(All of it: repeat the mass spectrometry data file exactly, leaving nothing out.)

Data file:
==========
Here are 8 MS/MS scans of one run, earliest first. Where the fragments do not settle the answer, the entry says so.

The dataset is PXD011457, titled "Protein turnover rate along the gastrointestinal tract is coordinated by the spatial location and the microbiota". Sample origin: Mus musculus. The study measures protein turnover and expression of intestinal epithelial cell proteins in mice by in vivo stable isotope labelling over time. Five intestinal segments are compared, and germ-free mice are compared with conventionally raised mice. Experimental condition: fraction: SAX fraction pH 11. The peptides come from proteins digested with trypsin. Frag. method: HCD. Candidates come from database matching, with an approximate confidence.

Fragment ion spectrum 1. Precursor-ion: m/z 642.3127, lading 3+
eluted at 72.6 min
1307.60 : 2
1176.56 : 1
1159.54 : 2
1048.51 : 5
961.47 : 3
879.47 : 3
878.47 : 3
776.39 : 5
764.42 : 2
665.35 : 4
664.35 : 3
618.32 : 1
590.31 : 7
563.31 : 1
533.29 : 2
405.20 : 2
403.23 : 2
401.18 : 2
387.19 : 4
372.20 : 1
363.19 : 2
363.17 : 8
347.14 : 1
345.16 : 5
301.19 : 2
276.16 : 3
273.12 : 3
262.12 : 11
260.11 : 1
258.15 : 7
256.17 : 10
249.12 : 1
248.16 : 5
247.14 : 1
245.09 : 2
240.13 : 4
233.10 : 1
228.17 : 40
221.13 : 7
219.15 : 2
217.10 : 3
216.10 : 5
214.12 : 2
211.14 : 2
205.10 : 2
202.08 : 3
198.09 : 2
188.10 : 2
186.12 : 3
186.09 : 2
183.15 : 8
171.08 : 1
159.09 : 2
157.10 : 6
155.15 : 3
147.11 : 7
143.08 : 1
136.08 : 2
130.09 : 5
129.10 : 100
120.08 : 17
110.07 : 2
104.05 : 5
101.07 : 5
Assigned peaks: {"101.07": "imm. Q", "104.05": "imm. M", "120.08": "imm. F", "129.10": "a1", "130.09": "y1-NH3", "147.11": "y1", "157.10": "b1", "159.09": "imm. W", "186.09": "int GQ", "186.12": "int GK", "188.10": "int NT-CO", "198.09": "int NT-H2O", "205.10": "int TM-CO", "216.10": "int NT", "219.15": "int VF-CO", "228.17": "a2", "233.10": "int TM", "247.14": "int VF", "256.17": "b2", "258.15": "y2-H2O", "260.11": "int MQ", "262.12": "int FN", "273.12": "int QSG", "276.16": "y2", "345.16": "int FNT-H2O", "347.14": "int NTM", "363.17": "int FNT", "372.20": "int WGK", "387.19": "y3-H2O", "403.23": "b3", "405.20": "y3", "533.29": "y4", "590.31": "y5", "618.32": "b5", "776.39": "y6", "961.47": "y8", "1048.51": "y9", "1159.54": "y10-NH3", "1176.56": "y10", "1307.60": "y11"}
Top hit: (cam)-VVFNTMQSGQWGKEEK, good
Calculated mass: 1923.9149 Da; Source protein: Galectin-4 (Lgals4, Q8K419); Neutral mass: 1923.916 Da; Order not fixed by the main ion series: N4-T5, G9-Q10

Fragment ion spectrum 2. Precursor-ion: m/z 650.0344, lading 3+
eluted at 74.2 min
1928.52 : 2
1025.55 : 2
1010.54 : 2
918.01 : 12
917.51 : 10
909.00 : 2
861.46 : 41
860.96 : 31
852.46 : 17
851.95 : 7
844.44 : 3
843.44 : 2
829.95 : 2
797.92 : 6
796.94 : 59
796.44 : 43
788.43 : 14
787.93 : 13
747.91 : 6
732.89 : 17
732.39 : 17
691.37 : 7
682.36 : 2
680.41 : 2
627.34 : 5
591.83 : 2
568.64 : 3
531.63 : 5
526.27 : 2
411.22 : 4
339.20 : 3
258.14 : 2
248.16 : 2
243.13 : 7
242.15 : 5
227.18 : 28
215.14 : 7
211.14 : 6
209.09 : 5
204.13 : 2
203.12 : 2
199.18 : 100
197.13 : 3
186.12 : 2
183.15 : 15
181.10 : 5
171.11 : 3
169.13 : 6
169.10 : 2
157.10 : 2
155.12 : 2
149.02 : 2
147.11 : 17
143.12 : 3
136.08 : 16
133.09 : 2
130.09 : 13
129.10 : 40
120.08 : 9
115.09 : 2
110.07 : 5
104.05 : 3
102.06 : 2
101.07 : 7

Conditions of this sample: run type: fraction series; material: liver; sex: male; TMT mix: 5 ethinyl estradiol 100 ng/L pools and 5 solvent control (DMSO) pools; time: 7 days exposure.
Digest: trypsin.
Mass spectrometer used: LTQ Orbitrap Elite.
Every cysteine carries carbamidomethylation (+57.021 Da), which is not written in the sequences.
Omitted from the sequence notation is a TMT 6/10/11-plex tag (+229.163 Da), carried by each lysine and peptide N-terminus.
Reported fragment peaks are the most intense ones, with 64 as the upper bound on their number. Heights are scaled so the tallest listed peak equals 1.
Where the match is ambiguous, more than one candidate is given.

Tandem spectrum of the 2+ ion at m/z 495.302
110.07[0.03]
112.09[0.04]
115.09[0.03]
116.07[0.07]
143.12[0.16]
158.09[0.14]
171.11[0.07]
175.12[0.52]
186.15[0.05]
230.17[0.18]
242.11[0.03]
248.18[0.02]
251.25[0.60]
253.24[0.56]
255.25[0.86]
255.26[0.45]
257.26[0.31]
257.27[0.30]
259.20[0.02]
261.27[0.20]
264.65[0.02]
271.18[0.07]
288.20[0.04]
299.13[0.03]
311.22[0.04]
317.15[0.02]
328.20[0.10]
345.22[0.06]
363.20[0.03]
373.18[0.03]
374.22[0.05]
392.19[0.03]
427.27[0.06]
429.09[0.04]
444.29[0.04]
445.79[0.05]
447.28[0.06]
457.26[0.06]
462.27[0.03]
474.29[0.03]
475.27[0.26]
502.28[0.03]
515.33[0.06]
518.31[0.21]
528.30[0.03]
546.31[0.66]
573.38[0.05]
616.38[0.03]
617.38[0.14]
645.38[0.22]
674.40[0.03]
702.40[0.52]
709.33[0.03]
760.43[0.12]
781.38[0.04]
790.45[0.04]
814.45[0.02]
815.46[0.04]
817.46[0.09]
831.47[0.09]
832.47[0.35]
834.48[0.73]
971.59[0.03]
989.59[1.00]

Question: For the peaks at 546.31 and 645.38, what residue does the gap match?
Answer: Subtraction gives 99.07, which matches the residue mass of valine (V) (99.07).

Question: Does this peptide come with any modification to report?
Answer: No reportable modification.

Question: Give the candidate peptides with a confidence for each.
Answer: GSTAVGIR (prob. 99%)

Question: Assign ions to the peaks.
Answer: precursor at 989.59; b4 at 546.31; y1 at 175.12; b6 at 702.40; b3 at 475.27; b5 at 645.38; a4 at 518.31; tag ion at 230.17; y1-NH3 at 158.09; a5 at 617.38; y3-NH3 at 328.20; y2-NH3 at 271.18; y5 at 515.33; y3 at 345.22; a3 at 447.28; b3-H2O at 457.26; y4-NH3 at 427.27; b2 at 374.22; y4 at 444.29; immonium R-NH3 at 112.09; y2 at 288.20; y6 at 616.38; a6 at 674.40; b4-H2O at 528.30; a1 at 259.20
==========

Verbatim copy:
Here are 8 MS/MS scans of one run, earliest first. Where the fragments do not settle the answer, the entry says so.

The dataset is PXD011457, titled "Protein turnover rate along the gastrointestinal tract is coordinated by the spatial location and the microbiota". Sample origin: Mus musculus. The study measures protein turnover and expression of intestinal epithelial cell proteins in mice by in vivo stable isotope labelling over time. Five intestinal segments are compared, and germ-free mice are compared with conventionally raised mice. Experimental condition: fraction: SAX fraction pH 11. The peptides come from proteins digested with trypsin. Frag. method: HCD. Candidates come from database matching, with an approximate confidence.

Fragment ion spectrum 1. Precursor-ion: m/z 642.3127, lading 3+
eluted at 72.6 min
1307.60 : 2
1176.56 : 1
1159.54 : 2
1048.51 : 5
961.47 : 3
879.47 : 3
878.47 : 3
776.39 : 5
764.42 : 2
665.35 : 4
664.35 : 3
618.32 : 1
590.31 : 7
563.31 : 1
533.29 : 2
405.20 : 2
403.23 : 2
401.18 : 2
387.19 : 4
372.20 : 1
363.19 : 2
363.17 : 8
347.14 : 1
345.16 : 5
301.19 : 2
276.16 : 3
273.12 : 3
262.12 : 11
260.11 : 1
258.15 : 7
256.17 : 10
249.12 : 1
248.16 : 5
247.14 : 1
245.09 : 2
240.13 : 4
233.10 : 1
228.17 : 40
221.13 : 7
219.15 : 2
217.10 : 3
216.10 : 5
214.12 : 2
211.14 : 2
205.10 : 2
202.08 : 3
198.09 : 2
188.10 : 2
186.12 : 3
186.09 : 2
183.15 : 8
171.08 : 1
159.09 : 2
157.10 : 6
155.15 : 3
147.11 : 7
143.08 : 1
136.08 : 2
130.09 : 5
129.10 : 100
120.08 : 17
110.07 : 2
104.05 : 5
101.07 : 5
Assigned peaks: {"101.07": "imm. Q", "104.05": "imm. M", "120.08": "imm. F", "129.10": "a1", "130.09": "y1-NH3", "147.11": "y1", "157.10": "b1", "159.09": "imm. W", "186.09": "int GQ", "186.12": "int GK", "188.10": "int NT-CO", "198.09": "int NT-H2O", "205.10": "int TM-CO", "216.10": "int NT", "219.15": "int VF-CO", "228.17": "a2", "233.10": "int TM", "247.14": "int VF", "256.17": "b2", "258.15": "y2-H2O", "260.11": "int MQ", "262.12": "int FN", "273.12": "int QSG", "276.16": "y2", "345.16": "int FNT-H2O", "347.14": "int NTM", "363.17": "int FNT", "372.20": "int WGK", "387.19": "y3-H2O", "403.23": "b3", "405.20": "y3", "533.29": "y4", "590.31": "y5", "618.32": "b5", "776.39": "y6", "961.47": "y8", "1048.51": "y9", "1159.54": "y10-NH3", "1176.56": "y10", "1307.60": "y11"}
Top hit: (cam)-VVFNTMQSGQWGKEEK, good
Calculated mass: 1923.9149 Da; Source protein: Galectin-4 (Lgals4, Q8K419); Neutral mass: 1923.916 Da; Order not fixed by the main ion series: N4-T5, G9-Q10

Fragment ion spectrum 2. Precursor-ion: m/z 650.0344, lading 3+
eluted at 74.2 min
1928.52 : 2
1025.55 : 2
1010.54 : 2
918.01 : 12
917.51 : 10
909.00 : 2
861.46 : 41
860.96 : 31
852.46 : 17
851.95 : 7
844.44 : 3
843.44 : 2
829.95 : 2
797.92 : 6
796.94 : 59
796.44 : 43
788.43 : 14
787.93 : 13
747.91 : 6
732.89 : 17
732.39 : 17
691.37 : 7
682.36 : 2
680.41 : 2
627.34 : 5
591.83 : 2
568.64 : 3
531.63 : 5
526.27 : 2
411.22 : 4
339.20 : 3
258.14 : 2
248.16 : 2
243.13 : 7
242.15 : 5
227.18 : 28
215.14 : 7
211.14 : 6
209.09 : 5
204.13 : 2
203.12 : 2
199.18 : 100
197.13 : 3
186.12 : 2
183.15 : 15
181.10 : 5
171.11 : 3
169.13 : 6
169.10 : 2
157.10 : 2
155.12 : 2
149.02 : 2
147.11 : 17
143.12 : 3
136.08 : 16
133.09 : 2
130.09 : 13
129.10 : 40
120.08 : 9
115.09 : 2
110.07 : 5
104.05 : 3
102.06 : 2
101.07 : 7

Conditions of this sample: run type: fraction series; material: liver; sex: male; TMT mix: 5 ethinyl estradiol 100 ng/L pools and 5 solvent control (DMSO) pools; time: 7 days exposure.
Digest: trypsin.
Mass spectrometer used: LTQ Orbitrap Elite.
Every cysteine carries carbamidomethylation (+57.021 Da), which is not written in the sequences.
Omitted from the sequence notation is a TMT 6/10/11-plex tag (+229.163 Da), carried by each lysine and peptide N-terminus.
Reported fragment peaks are the most intense ones, with 64 as the upper bound on their number. Heights are scaled so the tallest listed peak equals 1.
Where the match is ambiguous, more than one candidate is given.

Tandem spectrum of the 2+ ion at m/z 495.302
110.07[0.03]
112.09[0.04]
115.09[0.03]
116.07[0.07]
143.12[0.16]
158.09[0.14]
171.11[0.07]
175.12[0.52]
186.15[0.05]
230.17[0.18]
242.11[0.03]
248.18[0.02]
251.25[0.60]
253.24[0.56]
255.25[0.86]
255.26[0.45]
257.26[0.31]
257.27[0.30]
259.20[0.02]
261.27[0.20]
264.65[0.02]
271.18[0.07]
288.20[0.04]
299.13[0.03]
311.22[0.04]
317.15[0.02]
328.20[0.10]
345.22[0.06]
363.20[0.03]
373.18[0.03]
374.22[0.05]
392.19[0.03]
427.27[0.06]
429.09[0.04]
444.29[0.04]
445.79[0.05]
447.28[0.06]
457.26[0.06]
462.27[0.03]
474.29[0.03]
475.27[0.26]
502.28[0.03]
515.33[0.06]
518.31[0.21]
528.30[0.03]
546.31[0.66]
573.38[0.05]
616.38[0.03]
617.38[0.14]
645.38[0.22]
674.40[0.03]
702.40[0.52]
709.33[0.03]
760.43[0.12]
781.38[0.04]
790.45[0.04]
814.45[0.02]
815.46[0.04]
817.46[0.09]
831.47[0.09]
832.47[0.35]
834.48[0.73]
971.59[0.03]
989.59[1.00]

Question: For the peaks at 546.31 and 645.38, what residue does the gap match?
Answer: Subtraction gives 99.07, which matches the residue mass of valine (V) (99.07).

Question: Does this peptide come with any modification to report?
Answer: No reportable modification.

Question: Give the candidate peptides with a confidence for each.
Answer: GSTAVGIR (prob. 99%)

Question: Assign ions to the peaks.
Answer: precursor at 989.59; b4 at 546.31; y1 at 175.12; b6 at 702.40; b3 at 475.27; b5 at 645.38; a4 at 518.31; tag ion at 230.17; y1-NH3 at 158.09; a5 at 617.38; y3-NH3 at 328.20; y2-NH3 at 271.18; y5 at 515.33; y3 at 345.22; a3 at 447.28; b3-H2O at 457.26; y4-NH3 at 427.27; b2 at 374.22; y4 at 444.29; immonium R-NH3 at 112.09; y2 at 288.20; y6 at 616.38; a6 at 674.40; b4-H2O at 528.30; a1 at 259.20